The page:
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Trade mission to Israel and West Bank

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Mayor Gérald Tremblay addresses the media about his forthcoming trip to the Middle East as Israel Consul General Joel Lion looks on.

MONTREAL — Gérald Tremblay has a book to recommend to local entrepreneurs: Start-up Nation: The Story of Israel’s Economic Miracle.

That 2009 bestseller by Dan Senor and Saul Singer has been the Montreal mayor’s bedtime reading as he prepares to lead an economic mission to Israel and the West Bank Sept. 8-14, in co-operation with the Board of Trade of Metropolitan Montreal.

Close to 50 representatives of Quebec businesses, universities, professional firms, and agencies are joining the mission. It marks the first time in more than a decade that a Montreal mayor has visited Israel.

“The Israeli culture is very similar to ours,” Tremblay said at a press conference at City Hall, Aug. 28. “We both believe in innovation, creativity and entrepreneurship, and share a willingness to take risks.”

Tremblay will meet with the mayors of Jerusalem, Tel Aviv, Haifa, Be’er Sheva, as well as Ramallah, and join delegates in meetings with business and academic leaders.

When the mission was announced in May by the board to its members, it was described as a five-day visit to Israel only.

Tremblay noted that the Montreal area is home to about 5,000 people of Palestinian descent, and they are eager to assist in the territories’ economic development and other exchanges.

The mission is presented by the law firm Heenan Blaikie, in collaboration with Peerless Clothing.

With its renewed construction activity and strength in health care and knowledge-based industries, Montreal should be attractive to foreign investors, said Tremblay, who would like to see Montreal serve as a gateway for economic activity between the Middle East and North America.

Board president Michel Leblanc said Israel is an interesting market for Montreal businesses because of Israeli entrepreneurs’ drive and openness to partnerships, and the country’s favourable environment for trade and investment. Businesses and institutions should consider Israel if they are looking for research partners, aggressive investors, clients for their inventions or “simply new ideas,” Leblanc said.

The business areas represented on the mission range from information technology, pharmaceuticals and the  aerospace industry, to fashion and cosmetics.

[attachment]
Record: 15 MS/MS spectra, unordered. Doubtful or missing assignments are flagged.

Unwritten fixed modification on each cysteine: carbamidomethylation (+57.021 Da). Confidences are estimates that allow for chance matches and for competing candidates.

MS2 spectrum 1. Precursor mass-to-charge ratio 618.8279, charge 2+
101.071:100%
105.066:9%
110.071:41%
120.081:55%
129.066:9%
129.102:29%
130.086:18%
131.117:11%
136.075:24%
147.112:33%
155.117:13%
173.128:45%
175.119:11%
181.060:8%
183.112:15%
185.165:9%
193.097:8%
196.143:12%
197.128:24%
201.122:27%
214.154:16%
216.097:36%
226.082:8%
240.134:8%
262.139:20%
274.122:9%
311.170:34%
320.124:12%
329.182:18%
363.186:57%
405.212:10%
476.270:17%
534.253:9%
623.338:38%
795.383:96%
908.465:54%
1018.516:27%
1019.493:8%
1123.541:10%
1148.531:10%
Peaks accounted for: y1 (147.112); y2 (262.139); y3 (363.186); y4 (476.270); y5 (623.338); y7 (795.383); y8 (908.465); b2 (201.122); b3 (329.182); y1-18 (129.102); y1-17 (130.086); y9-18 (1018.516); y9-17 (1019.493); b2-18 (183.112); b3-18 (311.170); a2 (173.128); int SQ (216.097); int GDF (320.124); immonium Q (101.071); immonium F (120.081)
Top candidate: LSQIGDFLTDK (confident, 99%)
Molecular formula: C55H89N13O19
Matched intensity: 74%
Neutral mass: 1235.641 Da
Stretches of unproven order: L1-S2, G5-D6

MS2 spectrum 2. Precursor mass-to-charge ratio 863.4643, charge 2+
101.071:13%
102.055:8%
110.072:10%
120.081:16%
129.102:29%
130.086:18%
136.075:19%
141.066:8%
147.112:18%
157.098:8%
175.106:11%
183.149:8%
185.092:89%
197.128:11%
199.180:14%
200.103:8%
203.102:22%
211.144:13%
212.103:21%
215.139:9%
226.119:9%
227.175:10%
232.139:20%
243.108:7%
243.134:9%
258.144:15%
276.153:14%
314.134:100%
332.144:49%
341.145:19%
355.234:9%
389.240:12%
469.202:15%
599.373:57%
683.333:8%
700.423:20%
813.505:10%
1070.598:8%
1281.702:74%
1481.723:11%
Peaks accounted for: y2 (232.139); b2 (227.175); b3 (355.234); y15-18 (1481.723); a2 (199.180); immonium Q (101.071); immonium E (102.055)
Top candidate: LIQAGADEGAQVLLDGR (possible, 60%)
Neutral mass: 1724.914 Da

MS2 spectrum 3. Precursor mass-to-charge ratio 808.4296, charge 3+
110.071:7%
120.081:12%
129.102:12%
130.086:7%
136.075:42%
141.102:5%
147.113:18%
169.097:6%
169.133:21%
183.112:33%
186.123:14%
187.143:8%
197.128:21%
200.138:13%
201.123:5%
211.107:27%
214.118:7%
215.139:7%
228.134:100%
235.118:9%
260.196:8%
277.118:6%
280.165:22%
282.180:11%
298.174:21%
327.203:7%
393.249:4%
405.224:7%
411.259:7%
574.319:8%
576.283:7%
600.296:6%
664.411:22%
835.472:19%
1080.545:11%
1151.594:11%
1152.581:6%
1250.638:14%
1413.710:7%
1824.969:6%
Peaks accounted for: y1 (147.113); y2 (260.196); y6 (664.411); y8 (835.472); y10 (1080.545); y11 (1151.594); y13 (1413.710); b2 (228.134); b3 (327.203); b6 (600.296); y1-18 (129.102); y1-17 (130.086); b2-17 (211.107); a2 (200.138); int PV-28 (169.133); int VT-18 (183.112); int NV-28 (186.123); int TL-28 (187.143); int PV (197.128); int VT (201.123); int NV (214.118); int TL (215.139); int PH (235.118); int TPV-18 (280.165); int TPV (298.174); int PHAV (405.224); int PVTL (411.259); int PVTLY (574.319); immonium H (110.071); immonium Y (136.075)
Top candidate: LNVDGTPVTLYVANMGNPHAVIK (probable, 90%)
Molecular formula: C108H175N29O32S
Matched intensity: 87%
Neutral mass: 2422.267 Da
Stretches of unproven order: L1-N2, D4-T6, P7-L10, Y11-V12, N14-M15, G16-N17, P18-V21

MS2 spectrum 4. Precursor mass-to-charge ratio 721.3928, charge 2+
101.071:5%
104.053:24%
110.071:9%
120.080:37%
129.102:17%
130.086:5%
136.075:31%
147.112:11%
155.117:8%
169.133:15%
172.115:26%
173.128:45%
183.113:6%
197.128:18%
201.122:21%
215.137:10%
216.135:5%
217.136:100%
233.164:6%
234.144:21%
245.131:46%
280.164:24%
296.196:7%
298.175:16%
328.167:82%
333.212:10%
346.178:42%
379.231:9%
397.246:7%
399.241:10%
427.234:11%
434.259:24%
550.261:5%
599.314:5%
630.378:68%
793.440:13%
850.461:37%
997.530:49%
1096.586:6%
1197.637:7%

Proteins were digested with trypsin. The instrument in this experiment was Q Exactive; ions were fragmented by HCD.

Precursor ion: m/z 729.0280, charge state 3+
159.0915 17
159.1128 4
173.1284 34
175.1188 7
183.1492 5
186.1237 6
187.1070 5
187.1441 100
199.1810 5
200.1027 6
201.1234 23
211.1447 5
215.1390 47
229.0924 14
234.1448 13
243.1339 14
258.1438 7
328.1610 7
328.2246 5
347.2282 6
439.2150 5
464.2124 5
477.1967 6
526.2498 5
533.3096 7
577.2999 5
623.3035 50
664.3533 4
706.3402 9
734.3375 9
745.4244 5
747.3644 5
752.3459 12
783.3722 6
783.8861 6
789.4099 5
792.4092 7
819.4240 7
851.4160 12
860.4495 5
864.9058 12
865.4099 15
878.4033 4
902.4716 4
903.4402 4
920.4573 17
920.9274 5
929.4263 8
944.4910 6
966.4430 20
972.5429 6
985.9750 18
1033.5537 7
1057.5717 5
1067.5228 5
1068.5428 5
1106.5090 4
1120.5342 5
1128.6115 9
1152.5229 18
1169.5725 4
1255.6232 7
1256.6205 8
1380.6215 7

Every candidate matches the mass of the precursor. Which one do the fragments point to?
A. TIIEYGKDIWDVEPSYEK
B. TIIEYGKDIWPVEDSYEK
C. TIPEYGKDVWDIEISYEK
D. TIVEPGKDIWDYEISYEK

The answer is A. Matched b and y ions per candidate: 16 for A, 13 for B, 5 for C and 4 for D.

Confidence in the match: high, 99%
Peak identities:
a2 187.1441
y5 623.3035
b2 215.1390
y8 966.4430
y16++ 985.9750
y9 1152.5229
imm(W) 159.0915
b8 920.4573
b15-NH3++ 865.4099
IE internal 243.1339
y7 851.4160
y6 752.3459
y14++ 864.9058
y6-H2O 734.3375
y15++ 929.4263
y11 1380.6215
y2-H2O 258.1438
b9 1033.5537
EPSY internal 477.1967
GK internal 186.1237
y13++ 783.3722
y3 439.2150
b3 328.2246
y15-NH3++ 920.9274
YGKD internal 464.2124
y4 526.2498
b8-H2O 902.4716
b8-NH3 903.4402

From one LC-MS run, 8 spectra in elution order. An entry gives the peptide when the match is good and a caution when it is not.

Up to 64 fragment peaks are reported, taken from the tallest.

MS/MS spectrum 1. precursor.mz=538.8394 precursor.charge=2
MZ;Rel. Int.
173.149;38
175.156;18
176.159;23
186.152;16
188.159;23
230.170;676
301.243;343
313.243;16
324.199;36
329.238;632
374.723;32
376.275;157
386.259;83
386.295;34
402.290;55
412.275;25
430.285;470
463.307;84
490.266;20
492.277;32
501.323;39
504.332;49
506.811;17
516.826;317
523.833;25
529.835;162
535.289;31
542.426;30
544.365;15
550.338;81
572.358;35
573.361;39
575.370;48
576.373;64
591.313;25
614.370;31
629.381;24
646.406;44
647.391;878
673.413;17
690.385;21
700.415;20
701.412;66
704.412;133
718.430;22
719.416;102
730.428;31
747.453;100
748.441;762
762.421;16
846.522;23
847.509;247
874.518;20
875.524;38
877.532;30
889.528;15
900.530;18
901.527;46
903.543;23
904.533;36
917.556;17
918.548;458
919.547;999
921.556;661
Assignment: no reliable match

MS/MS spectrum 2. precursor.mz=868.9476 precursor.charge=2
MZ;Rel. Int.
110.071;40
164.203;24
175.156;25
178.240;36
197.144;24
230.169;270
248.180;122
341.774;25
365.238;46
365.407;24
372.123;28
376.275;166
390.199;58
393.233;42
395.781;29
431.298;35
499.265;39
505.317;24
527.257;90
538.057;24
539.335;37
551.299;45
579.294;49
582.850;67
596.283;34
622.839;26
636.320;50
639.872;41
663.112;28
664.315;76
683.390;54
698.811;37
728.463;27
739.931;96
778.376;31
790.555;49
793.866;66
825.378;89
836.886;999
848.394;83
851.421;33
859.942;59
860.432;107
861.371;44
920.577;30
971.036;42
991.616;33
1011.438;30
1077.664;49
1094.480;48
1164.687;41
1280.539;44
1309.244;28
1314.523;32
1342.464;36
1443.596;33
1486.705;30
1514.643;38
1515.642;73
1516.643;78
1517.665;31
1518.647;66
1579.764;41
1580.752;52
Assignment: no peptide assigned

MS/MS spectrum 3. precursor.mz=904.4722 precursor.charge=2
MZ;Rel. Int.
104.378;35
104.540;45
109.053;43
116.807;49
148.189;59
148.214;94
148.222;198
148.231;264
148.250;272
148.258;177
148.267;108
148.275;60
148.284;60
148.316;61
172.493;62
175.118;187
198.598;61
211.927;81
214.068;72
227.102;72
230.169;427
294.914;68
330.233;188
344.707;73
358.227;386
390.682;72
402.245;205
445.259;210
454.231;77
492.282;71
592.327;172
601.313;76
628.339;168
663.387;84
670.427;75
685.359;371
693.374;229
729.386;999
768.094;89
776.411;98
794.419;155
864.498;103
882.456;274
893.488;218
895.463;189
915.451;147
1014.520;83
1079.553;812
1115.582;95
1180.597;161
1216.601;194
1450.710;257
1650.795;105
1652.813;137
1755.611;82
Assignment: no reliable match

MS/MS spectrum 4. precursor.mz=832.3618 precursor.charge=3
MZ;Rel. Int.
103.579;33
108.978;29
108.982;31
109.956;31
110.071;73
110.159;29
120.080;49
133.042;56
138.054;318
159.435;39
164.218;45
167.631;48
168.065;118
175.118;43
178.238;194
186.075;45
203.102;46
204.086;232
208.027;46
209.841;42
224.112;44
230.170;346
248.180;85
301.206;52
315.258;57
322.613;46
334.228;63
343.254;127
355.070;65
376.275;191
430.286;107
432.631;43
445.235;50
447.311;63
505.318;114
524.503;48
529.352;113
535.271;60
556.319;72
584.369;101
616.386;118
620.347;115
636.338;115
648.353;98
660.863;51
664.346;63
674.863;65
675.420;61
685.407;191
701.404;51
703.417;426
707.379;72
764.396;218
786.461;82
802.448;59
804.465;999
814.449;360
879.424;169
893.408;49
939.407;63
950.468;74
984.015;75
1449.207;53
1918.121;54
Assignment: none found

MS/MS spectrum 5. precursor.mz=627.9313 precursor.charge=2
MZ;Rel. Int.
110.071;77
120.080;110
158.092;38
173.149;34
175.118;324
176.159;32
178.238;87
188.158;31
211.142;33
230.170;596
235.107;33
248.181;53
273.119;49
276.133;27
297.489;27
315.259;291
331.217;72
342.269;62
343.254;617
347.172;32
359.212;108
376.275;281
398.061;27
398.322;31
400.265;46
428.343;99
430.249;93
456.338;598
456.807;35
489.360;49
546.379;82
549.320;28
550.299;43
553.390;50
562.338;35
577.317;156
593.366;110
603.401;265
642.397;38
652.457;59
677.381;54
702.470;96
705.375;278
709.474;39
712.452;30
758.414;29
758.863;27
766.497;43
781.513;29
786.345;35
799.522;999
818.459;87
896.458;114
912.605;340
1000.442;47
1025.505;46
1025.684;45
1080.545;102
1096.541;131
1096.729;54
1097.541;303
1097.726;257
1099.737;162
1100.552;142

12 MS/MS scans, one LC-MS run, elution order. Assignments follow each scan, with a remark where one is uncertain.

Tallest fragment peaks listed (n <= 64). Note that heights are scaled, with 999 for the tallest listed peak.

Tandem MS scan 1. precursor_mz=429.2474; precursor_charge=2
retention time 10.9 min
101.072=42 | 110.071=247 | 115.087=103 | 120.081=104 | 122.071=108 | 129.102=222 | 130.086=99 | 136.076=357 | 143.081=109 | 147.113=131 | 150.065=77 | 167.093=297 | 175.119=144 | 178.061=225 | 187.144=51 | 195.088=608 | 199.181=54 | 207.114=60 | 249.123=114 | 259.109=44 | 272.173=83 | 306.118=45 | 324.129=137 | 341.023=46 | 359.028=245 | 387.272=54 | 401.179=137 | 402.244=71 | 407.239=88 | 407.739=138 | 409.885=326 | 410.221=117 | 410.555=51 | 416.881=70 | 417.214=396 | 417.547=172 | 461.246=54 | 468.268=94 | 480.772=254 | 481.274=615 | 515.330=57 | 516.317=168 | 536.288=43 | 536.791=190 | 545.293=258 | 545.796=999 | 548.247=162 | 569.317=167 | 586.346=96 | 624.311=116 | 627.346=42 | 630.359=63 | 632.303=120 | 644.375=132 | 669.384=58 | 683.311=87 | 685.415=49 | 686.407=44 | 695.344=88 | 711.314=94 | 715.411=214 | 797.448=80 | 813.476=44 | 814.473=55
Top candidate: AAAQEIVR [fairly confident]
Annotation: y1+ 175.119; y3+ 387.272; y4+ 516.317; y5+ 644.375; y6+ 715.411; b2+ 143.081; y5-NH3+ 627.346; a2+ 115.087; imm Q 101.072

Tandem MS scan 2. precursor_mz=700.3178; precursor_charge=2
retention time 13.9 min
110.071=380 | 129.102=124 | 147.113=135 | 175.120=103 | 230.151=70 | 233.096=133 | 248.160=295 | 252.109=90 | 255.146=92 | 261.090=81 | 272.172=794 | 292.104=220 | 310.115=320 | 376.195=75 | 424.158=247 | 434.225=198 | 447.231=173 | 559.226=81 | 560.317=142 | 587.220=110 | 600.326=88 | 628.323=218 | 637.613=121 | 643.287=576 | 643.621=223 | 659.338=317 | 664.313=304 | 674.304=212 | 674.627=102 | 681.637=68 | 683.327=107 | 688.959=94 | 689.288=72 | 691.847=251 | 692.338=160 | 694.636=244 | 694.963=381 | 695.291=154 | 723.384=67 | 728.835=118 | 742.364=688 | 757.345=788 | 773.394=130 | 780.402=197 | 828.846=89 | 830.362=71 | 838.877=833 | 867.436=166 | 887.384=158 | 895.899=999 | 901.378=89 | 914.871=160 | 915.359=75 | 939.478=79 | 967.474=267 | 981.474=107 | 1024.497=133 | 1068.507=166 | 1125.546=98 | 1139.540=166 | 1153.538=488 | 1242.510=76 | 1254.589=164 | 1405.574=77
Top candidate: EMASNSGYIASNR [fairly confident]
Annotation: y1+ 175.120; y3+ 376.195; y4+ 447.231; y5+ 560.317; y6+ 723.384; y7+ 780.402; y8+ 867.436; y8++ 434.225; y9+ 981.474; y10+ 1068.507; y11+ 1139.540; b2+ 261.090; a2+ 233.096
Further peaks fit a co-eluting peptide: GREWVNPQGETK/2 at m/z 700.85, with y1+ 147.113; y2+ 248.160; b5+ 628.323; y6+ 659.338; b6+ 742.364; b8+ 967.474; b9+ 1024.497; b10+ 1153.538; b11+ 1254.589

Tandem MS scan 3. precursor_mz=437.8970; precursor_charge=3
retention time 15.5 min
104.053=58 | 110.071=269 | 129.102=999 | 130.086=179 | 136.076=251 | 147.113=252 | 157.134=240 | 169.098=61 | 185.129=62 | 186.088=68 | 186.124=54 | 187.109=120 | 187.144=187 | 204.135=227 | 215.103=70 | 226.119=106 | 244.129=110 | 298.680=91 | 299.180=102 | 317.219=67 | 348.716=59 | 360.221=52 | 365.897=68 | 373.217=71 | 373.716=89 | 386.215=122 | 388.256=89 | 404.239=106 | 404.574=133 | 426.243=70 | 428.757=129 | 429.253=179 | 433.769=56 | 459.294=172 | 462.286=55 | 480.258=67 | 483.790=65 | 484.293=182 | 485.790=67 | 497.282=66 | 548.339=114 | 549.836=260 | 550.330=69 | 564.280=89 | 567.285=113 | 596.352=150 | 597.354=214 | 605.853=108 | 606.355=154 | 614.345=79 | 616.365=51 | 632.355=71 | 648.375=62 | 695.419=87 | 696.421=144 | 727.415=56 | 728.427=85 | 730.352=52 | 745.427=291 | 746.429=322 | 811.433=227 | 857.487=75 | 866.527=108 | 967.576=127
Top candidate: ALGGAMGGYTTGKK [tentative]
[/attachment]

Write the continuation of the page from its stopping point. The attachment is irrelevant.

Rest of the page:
Among the companies are Thales Canada, Novatek and IBM, as well as such sector representatives as the Consortium for Research and Innovation in Aerospace in Quebec, TechnoMontréal, and Montréal International, a nonprofit organization promoting the city around the world as a place to do business.

The academic representatives come from Concordia and McGill universities, École de Technologie Supérieure, Polytechnique Montréal, Université de Montréal, Université Laval, and Collège Lionel Groulx.

Agreements of co-operation are expected to be signed with the Weizmann Institute, Technion and Bar-Ilan University.

Among the other organizations, Nancy Rosenfeld, president of the Claudine and Stephen Bronfman Family Foundation, and Luciano Del Negro and Jonathan Kalles, staff members of the Centre for Israel and Jewish Affairs, which assisted in the mission’s organization, are on the mission.

“We are hoping to develop a sustainable and mutually profitable business relationship with Israel and the West Bank,” said Tremblay, a Harvard Business School graduate and former Quebec industry minister, who was a successful entrepreneur himself before getting into municipal politics. He is entering the final year of his third term as mayor.

“We can draw inspiration from Israel’s model of innovation that brings together enterprises, universities and government. Our experience of setting up industrial clusters may also be of interest to this part of the world.”

While in Israel, Tremblay will take part in a roundtable discussion on the Israeli and Montreal models of business innovation, and attend the opening of the High Tech Industry Association annual conference.

He will address the Federation of Israeli Chambers of Commerce and the Canada-Palestine Business Network.

Tremblay’s predecessor, Pierre Bourque, led a smaller trade mission to Israel, as well as Lebanon and Greece, in the 1990s.

Israeli Consul General Joel Lion, who joined Tremblay at the press conference, took credit for putting the idea of this mission into his head.

“Everything began after I presented Mayor Tremblay with a copy of [Start-up Nation],” said Lion.

 “Montreal is an important economic centre with very special cultural and linguistic characteristics that makes it interesting for Israeli business people and consumers. Israel has a lot to offer and my colleague, the consul for economic affairs Ran Yehezkel, and I are very happy that we were able to convince the mayor and business people to come and learn from our experience in research, innovation and high tech.”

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